During the week of July 2nd, we saw (and felt) the Earth reach record breaking temperatures three consecutive days in a row, which has brought the significance of climate change back into the spotlight once again. Jennifer Francis, a senior scientist at Woodwell Climate Research Center, noted that these temperatures are likely the warmest in at least 100,000 years, and to see them strung together consecutively is a huge issue for us globally (1). This was certainly not a one-off event either, as the European Union’s climate monitoring service noted the month prior was the world’s hottest June since records began being kept, surpassing June 2019 by a large margin (3).
This graph depicts the average temperature of Earth by year, starting with 1979. The previous record-breaking temperature occurred on August 13, 2016, with earth reaching 16.92°C (62.46°F). This was then broken twice in the same week, with Monday, July 2, 2023, hitting 17.01°C (62.62°F) and Tuesday reading 17.18°C (62.92°F) (1). The hot streak was finally broken on Thursday after the record-high temperatures remained constant throughout the day on Wednesday. Scientists are convinced these records will not remain for long, as lead scientist at Berkeley Earth, Robert Rhode stated, “(Earth) may well see a few even warmer days over the next six weeks” (1).
While there is no doubt Earth’s air temperature is affected by natural variability, there is certainly evidence that suggests human activities involving the emission of heat-trapping greenhouse gases has aided in the heating of our planet (2). Earth’s average global temperature has risen at minimum 1.1°C since 1880, but the bulk of that change has occurred since 1975 at a rate of approximately 0.15-0.20°C per decade (2), which is closely linked to the the rapid industrialization of the planet.
Although 1.1°C may not seem like much, this number is significant because it takes a great amount of heat to warm all the oceans, atmosphere, and land masses by that much. Day-to-day temperature variability on a local scale is not uncommon due to cyclical events (seasons changing, day/night, etc.), along with changing wind and precipitation patterns, but changes on a global scale are far more significant because they impact how much energy the planet receives from the sun and how much of that energy is radiated back into space (2). With the sun’s energy output fluctuating very little annually, the concern is the chemical composition of Earth’s atmosphere being able to effectively radiate enough heat to slow the rate of heating on our planet. The key reason hindering the atmosphere from radiating this heat most is the release of heat trapping greenhouse gases (2) taking place due to wide disregard for our carbon footprint.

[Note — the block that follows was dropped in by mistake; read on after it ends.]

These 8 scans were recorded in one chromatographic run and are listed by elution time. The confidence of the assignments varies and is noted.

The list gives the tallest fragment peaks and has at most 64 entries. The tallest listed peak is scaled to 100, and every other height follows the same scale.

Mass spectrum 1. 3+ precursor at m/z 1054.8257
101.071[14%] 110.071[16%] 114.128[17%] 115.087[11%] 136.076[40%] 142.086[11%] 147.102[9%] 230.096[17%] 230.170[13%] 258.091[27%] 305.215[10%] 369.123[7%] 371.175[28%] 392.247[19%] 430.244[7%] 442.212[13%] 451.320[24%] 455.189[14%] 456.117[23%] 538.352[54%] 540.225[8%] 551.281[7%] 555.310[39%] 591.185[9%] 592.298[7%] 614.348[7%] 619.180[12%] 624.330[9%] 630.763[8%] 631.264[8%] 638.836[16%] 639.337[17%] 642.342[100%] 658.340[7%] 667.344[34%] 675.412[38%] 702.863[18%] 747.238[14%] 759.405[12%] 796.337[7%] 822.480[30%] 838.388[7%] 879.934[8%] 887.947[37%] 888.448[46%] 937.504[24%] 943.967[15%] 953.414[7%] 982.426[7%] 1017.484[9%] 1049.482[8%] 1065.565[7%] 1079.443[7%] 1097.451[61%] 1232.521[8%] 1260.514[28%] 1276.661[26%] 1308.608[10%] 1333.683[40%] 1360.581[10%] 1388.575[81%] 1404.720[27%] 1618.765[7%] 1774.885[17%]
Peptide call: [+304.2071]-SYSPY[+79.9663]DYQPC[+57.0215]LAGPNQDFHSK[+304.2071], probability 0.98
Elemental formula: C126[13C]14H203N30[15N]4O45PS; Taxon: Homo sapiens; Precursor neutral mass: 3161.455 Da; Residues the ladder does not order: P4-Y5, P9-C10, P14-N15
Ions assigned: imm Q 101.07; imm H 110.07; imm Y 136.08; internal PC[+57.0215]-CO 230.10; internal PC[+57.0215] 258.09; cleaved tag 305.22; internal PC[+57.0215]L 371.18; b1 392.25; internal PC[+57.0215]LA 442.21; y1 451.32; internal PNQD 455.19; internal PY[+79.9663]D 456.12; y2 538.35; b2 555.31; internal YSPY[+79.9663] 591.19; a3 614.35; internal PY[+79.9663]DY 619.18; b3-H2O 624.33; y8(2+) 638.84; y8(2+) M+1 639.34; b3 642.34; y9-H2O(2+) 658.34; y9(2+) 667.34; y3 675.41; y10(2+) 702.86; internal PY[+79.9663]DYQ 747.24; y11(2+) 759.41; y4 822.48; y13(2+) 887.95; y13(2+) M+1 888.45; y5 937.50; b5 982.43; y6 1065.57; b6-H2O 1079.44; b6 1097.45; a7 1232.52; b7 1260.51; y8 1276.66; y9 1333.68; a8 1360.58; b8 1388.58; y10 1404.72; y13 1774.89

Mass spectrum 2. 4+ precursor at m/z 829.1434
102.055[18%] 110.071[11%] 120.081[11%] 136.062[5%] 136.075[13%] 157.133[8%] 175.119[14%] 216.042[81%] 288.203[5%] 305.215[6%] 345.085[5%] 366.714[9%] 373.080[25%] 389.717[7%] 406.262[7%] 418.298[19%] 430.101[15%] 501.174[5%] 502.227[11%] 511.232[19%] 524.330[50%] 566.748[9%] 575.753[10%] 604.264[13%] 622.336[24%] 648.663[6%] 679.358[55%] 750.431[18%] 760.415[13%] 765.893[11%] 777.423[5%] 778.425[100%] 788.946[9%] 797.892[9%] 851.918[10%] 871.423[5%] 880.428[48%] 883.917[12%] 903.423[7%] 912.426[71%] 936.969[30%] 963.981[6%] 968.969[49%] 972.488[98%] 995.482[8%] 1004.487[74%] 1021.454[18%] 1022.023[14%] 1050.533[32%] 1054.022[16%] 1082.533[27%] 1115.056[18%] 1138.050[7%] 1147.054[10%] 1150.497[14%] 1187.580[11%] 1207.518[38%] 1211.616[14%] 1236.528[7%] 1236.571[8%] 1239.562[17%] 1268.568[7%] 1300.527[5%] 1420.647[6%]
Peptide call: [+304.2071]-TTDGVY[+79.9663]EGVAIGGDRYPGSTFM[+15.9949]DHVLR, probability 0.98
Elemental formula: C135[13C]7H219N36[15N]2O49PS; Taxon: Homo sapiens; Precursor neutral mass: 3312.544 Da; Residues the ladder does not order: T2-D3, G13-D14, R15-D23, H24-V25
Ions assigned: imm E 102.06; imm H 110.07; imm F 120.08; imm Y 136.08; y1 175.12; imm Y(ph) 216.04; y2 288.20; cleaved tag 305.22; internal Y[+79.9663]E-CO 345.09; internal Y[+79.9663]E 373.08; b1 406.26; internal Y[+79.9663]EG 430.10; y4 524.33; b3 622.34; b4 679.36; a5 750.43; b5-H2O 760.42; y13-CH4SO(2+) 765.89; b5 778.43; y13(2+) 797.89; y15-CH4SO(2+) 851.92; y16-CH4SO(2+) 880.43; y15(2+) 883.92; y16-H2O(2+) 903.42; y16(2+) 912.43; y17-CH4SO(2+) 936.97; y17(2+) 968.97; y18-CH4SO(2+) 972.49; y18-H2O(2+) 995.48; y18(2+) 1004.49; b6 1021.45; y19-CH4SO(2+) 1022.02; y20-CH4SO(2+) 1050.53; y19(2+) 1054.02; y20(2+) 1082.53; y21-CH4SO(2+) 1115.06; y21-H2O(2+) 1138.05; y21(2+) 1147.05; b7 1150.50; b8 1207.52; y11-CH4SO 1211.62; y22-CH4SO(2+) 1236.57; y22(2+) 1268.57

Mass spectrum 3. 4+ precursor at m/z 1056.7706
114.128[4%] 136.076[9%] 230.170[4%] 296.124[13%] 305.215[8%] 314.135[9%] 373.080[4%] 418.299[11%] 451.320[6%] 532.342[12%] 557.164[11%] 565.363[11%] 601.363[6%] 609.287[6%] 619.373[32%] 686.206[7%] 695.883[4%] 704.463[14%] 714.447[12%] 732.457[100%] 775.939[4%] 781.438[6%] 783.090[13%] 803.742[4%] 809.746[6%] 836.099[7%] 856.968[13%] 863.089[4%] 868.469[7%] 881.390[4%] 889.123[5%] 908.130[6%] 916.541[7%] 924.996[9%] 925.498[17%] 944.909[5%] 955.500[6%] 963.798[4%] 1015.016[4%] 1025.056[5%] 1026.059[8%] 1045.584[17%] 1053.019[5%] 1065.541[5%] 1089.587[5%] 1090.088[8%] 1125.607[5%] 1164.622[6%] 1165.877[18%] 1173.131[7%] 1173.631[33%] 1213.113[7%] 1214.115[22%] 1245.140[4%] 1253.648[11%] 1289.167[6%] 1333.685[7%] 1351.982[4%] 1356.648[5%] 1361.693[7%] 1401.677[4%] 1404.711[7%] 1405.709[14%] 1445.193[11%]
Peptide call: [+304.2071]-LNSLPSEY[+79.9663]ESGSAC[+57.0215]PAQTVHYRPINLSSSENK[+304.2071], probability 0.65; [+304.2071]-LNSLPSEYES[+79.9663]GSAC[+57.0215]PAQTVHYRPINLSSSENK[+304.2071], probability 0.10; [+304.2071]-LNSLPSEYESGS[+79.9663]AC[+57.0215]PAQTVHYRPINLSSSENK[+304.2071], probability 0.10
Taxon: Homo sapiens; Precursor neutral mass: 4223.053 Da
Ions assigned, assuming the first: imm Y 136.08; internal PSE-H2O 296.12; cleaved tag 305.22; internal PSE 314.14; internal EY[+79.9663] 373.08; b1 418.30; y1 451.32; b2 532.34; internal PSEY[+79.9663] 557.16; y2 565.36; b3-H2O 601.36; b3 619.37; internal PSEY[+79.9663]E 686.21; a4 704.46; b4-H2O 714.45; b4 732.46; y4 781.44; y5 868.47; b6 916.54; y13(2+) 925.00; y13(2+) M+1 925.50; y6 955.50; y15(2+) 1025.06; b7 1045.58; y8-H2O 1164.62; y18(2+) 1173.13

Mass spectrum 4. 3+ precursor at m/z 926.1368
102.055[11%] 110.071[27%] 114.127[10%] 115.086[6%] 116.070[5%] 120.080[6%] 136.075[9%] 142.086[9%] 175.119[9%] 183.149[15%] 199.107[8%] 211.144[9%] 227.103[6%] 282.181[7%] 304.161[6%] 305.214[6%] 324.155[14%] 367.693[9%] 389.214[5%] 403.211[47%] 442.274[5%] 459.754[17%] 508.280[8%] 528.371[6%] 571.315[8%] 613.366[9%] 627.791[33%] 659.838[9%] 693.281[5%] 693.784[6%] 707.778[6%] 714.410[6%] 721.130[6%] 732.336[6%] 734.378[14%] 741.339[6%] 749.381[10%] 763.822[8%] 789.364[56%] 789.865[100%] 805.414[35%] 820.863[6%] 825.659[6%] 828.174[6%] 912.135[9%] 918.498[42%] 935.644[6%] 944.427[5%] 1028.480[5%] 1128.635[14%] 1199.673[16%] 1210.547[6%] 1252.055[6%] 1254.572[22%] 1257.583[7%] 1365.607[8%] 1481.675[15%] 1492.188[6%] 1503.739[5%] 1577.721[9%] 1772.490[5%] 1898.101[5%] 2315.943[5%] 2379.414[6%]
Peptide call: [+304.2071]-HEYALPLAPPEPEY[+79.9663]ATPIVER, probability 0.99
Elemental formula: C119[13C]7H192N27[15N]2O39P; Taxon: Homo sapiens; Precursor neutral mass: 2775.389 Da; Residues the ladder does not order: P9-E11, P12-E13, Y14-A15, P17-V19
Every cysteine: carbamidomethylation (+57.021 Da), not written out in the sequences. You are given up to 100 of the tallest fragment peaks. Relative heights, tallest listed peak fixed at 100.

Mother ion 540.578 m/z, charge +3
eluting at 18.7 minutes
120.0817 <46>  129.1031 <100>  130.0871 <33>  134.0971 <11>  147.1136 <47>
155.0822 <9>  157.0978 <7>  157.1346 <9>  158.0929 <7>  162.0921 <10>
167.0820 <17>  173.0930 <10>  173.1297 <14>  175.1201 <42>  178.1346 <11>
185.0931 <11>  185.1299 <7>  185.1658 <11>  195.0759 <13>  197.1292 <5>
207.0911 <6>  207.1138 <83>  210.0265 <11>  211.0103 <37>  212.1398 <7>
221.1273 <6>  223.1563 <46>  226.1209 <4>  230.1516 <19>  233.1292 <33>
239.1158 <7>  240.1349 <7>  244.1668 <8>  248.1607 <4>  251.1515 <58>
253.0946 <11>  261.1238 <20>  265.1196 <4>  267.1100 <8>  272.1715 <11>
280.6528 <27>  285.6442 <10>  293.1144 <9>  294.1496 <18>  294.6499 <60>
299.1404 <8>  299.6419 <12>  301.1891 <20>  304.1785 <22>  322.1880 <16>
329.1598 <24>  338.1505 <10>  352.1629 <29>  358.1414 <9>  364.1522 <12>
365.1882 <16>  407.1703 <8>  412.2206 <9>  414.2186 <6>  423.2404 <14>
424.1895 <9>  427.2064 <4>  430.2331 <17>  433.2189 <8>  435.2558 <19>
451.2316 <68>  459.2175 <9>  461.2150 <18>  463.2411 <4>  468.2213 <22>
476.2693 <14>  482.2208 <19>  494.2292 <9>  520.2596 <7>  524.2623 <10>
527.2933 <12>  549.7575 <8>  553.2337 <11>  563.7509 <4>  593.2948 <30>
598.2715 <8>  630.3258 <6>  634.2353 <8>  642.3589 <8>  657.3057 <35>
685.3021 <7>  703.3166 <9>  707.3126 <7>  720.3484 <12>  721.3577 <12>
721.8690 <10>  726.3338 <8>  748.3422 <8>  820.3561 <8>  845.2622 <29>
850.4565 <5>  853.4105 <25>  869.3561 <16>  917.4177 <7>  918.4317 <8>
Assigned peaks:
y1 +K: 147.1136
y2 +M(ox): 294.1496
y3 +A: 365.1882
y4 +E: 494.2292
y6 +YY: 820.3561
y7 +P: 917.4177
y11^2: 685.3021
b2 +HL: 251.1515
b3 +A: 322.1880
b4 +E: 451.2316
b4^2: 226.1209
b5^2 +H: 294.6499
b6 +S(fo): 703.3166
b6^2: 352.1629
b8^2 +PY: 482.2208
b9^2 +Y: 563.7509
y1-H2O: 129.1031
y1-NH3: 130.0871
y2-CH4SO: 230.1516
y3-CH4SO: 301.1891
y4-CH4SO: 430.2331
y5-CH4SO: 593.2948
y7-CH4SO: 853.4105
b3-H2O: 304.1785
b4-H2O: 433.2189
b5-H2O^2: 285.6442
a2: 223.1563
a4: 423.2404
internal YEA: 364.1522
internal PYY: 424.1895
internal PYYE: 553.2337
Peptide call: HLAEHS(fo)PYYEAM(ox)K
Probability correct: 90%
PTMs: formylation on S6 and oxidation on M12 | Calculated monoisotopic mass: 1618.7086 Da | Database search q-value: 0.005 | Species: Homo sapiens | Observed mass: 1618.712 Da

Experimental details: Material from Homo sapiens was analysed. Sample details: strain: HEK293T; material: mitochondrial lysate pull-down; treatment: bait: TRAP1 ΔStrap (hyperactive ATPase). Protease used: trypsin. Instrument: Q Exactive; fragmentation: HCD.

The graph on the right shows the global temperature anomaly starting in 1880 (when sufficient observation covering all of Earth began), depicting the rising temperatures from five reliable institutions, such as the NASA Goddard Institution for Space Studies (2). Scientists have been warning that 2023 could see record heat due to human activity, particularly the burning of fossil fuels such as coal, natural gas, and oil. This is exactly what we see occur, and these elevated temperatures are reaching uncharted territory (3). It may have seemed like climate change was something that would occur eventually; something we would not see the effects of in our lifetime- but that is no longer the case. It is time we did our part to “go green” and reduce the carbon footprint we leave behind , not only for ourselves but generations to come.
How Can I Help?
The goal is to have zero emissions by the year 2050, which can be done in a variety of ways. These include recycling, driving less often, efficiently using your heat & air conditioner, replacing older appliances and lastly, getting solar panels installed (4). Solar power produces no greenhouse gasses, making it a far better option for electricity as opposed to the traditional fossil-fuel generated options- and on top of that the Federal and State Governments have made getting solar more accessible than ever, offering discounts and tax credits to not only help save money (4), but accelerate the transition to a cleaner, emission free future.